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Compromise is the only way to make hybrid stick
ALSO: slow job cuts are killing morale at Facebook
I occasionally get sent social media conversations about work.
Generally it’s someone who is frustrated about a decision their employer has made. Last week someone tagged me in a conversation about Lloyds Bank changing their flex policies, they added a link to an Instagram post of some sort of Bond villain stroking an animal that I admit I only briefly glanced at and decided to return to after my weekend.
After the long weekend I returned to realise it wasn’t a Bond Villain, it was in fact social media influencer ‘Mother Pukka’ who vocally champions flexible working while clutching her children close to her.
As far as I can tell Pukka does a magnificent job of making the case for employees to be given autonomy and be trusted to get their jobs done, especially as the limitations on where and when we do our work are often arbitrary and disproportionately benefit older men. As Apple employees said in an open letter to their boss, Tim Cook: ‘Stop treating us like school kids who need to be told when to be where and what homework to do.’
In this instance Pukka was enraged by Lloyds asking workers to return to the office two days a week. The Telegraph reported that employees of the bank felt that the change was set to cause serious disruption to their lives after three years of flexible working. Amongst the details that caused upset was a suggestion that ‘card swipe data’ would be used to enforce the policy.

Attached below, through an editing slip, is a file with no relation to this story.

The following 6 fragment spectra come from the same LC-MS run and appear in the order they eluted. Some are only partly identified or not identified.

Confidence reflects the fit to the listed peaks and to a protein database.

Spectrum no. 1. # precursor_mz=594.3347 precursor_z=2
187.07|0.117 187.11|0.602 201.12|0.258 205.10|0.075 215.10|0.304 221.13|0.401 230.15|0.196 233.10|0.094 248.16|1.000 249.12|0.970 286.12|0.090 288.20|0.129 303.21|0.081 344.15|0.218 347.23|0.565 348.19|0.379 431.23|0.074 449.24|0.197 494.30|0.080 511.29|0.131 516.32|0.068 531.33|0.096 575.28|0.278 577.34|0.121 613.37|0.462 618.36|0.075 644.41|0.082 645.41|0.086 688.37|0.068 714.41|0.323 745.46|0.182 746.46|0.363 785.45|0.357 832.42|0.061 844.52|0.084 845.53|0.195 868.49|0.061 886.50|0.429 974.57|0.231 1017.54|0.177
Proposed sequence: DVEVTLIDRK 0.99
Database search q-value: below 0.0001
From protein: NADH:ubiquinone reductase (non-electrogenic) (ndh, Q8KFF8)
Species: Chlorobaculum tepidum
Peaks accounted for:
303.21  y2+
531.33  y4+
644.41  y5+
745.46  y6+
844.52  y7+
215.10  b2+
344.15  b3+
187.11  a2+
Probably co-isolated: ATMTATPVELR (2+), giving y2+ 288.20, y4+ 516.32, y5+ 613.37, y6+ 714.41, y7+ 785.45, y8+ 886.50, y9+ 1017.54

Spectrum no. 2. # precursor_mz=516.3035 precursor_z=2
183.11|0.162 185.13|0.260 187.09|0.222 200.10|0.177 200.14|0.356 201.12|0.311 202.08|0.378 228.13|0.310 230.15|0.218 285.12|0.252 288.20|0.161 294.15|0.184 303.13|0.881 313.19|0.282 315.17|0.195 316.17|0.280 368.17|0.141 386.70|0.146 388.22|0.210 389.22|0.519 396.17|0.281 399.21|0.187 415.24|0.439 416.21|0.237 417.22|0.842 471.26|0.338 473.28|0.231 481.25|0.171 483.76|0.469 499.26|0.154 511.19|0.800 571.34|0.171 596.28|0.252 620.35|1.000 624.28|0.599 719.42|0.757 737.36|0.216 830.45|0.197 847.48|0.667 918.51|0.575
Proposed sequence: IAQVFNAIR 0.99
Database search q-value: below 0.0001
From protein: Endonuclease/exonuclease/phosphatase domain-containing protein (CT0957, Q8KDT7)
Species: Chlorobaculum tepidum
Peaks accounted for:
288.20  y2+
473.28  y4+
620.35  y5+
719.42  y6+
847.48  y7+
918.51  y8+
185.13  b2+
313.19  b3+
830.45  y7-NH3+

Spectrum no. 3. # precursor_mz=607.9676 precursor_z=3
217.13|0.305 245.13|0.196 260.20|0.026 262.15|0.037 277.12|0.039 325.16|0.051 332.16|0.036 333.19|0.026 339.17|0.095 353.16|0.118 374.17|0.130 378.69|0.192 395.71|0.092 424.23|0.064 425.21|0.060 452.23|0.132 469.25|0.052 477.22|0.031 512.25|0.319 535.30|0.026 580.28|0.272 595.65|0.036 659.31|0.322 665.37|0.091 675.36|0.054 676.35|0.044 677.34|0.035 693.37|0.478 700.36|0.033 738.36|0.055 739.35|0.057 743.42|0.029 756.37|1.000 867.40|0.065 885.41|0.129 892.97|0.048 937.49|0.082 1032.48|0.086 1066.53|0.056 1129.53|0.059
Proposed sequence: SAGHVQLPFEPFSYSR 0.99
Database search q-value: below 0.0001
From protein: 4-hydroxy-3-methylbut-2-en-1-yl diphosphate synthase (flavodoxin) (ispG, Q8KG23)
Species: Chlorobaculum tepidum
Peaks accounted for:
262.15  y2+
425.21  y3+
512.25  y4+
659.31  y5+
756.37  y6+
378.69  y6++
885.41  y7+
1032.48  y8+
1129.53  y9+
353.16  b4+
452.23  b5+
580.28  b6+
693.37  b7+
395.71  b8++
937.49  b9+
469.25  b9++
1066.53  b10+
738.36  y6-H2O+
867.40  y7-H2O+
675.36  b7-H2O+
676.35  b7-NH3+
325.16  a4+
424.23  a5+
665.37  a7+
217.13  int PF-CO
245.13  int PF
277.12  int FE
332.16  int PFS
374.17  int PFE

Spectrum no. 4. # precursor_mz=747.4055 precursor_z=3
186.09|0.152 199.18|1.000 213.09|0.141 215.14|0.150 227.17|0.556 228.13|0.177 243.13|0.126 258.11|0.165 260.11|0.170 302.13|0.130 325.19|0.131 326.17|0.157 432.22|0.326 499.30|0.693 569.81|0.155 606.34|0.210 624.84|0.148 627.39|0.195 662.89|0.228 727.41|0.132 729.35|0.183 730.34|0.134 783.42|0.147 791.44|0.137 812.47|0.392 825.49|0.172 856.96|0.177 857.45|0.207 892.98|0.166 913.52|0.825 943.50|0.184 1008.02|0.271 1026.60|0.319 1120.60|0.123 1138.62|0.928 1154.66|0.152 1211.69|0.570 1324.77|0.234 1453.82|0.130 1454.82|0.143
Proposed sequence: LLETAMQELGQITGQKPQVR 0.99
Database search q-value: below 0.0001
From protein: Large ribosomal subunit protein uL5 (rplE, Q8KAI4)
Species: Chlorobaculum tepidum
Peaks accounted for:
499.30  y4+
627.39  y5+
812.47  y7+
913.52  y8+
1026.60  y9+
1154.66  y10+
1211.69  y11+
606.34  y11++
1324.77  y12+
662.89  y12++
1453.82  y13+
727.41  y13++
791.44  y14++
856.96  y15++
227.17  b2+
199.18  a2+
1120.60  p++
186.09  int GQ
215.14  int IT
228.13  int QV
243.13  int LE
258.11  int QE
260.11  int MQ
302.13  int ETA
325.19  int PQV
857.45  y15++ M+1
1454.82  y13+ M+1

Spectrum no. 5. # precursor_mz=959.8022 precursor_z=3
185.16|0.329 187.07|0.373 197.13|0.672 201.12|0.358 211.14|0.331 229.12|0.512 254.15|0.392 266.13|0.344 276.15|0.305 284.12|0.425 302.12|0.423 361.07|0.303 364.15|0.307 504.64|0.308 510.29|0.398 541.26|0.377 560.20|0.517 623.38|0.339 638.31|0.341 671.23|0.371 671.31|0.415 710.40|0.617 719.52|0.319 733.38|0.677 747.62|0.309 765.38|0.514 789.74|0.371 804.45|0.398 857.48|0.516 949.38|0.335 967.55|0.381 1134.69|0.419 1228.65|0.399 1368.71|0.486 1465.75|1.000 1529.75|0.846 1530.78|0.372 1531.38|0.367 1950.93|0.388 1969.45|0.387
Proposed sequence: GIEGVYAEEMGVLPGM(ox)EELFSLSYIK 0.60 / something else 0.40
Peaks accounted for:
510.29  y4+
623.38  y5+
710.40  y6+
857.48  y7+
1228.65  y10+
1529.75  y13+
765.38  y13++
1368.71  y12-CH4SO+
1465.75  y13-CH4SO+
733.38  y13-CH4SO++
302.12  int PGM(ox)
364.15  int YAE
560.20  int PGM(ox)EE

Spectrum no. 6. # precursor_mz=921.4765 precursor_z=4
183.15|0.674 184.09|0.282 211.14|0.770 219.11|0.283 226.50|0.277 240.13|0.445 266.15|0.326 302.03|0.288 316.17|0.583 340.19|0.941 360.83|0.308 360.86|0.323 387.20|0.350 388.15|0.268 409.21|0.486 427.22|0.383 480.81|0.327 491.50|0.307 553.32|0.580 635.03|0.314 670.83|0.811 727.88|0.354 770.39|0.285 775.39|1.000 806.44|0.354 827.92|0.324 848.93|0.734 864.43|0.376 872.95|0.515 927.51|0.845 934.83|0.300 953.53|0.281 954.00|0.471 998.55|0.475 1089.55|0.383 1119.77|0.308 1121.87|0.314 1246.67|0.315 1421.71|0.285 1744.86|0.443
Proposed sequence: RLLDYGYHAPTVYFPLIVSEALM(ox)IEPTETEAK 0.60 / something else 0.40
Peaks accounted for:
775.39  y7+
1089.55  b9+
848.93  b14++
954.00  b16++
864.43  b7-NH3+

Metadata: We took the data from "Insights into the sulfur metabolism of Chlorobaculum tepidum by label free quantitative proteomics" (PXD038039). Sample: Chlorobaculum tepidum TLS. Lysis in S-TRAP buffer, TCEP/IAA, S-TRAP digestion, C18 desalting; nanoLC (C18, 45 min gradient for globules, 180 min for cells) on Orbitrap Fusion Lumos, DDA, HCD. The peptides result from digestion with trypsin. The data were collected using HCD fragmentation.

There are growing signs that organisations are getting serious about implementing a stricter use of office time. The Lloyds change came the week after US banking giant JP Morgan ordered its senior leaders to return to the office for 5 full days a week.
Lloyds insiders said that the changes were a reflection of the desire to create a stronger sense of teamwork amongst employees. A third of employees were said to have not set foot inside company offices this year and there was a growing concern of teams becoming disconnected.
One of the additional complications was that in some parts of the business so many colleagues had chosen to work ‘compressed hours’ that there were huge shortages of support on Fridays, meaning that further requests for flexibility were being declined.
Of course the complexity of this topic is that all of the approaches are partly justified.
The opportunity to get work done in a more flexible way is something that has been proven to work and is a vital step to making the workplace more inclusive. Having market leading flexibility was a clear reason why Lloyds was named Top Employer of the Year earlier in the spring.
But these policy reversals are a reflection of growing concerns that leaders are privately expressing. Organisations who see workers spending limited time together are finding that work is becoming less personal and less connected. There is a fearfulness that performance is suffering as a consequence. There is also growing evidence that younger workers are suffering from the lack of developmental interactions with senior colleagues.